The FOURTH Volume contains the Satires; with their Prologue, the Epistle to Dr. Arbuthnot; and Epilogue, the two poems intitled MDCCXXXVIII. The Proogie and Epilogue are here given with the like advantages as the Ethic Epistles in the foregoing Volume, that is to say, with the Variations, or additional veries from the Author's Manuscripts. The Epis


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logue to the Satires is likewise inriched with many and large notes now first printed from the Author's own Manuscript.

The Fifth Volume contains a correcter and completer Edition of the Dunciad than hath been hitherto published; of which, at present I have only this further to add, That it was at my request he laid the plan of a fourth Book. I often told him, It was pity so fine a poem should remain disgraced by the meanness of its subject, the most insignificant of all Dunces, bad Rymers and malevolent Cavillers: That he ought to raise and enoble it by pointing his Satire against the most pernicious of all, Minute-philosophers and Free-thinkers. I imagined, too, it was for the interests of Religion to have it known, that so great a Genius had a due abhorrence of these pests of Virtue and Society. He came readily into my opinion ; but, at the same time, told me it would create him many enemies. He was not mistaken. For tho' the terror of his pen kept them for some time in respect, yet on his death they rose with unrestrained fury in numerous Coffee-house tales, and Grub-street libels. The plan of this admirable Satire was artfully contrived to Thew, that the follies and defeats of a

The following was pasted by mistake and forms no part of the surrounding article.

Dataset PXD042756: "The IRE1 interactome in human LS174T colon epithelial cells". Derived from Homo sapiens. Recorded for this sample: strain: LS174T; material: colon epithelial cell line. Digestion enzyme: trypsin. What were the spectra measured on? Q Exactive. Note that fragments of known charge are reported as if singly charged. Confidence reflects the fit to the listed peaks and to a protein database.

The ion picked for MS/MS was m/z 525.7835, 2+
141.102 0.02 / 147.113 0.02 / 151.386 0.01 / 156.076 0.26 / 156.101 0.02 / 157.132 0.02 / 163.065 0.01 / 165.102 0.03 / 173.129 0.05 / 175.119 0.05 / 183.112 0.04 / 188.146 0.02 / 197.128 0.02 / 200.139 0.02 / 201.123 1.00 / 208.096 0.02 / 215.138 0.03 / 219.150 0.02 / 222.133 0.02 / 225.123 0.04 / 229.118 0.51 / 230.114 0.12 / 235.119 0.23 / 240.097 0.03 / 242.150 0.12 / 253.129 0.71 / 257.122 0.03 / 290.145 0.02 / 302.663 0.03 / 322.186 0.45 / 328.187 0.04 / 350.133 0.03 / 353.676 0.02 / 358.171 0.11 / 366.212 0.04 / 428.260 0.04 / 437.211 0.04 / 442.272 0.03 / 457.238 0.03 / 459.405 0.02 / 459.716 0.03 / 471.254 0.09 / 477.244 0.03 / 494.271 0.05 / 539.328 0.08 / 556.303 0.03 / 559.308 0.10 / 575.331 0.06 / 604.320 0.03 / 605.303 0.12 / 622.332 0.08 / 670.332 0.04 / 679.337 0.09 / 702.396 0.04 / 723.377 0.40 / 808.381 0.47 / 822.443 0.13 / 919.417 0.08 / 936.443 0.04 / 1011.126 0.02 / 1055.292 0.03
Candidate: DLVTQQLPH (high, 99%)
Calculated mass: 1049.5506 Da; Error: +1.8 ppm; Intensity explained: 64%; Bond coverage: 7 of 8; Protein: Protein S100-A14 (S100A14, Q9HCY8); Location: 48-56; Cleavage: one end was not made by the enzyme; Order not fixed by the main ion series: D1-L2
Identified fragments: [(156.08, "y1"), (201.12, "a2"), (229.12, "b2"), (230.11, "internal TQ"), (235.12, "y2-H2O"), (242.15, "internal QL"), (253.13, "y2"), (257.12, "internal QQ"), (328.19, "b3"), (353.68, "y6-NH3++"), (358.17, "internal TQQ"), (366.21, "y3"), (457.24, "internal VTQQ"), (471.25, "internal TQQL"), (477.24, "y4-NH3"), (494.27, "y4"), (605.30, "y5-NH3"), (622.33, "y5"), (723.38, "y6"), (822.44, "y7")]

fashionable EDUCATION naturally led to, and necessarily ended in, FREE-THINK

with design to point out the only remedy adequate to so fatal an evil. It was to advance the same ends of virtue and religion, that the Editor prevailed on him to alter every thing in his moral writings that might be suspected of haying the least glance towards Fate or NATURALISM; and to add what was proper to convince the world, that he was warmly on the side of moral Government and a revealed Will. And it would be injustice to his memory not to declare that he embraced these occafions with the most unfeigned pleasure.

The sixth Volume consists of Mr. Pope's miscellaneous pieces in verse and prose. Amongst the Verle several fine poems make now their first appearance in his Works. And of the Profe, all that is good, and nothing but what is exquisitely to, will be found in this Edition.

The SEVENTH, EIGHTH, and NINTH Volumes consist entirely of his Letters. The more valuable, as they are the only true models which we, or perhaps any of our neighbours have, of familiar Epistles. This collection is now made more complete by the addition of several new pieces.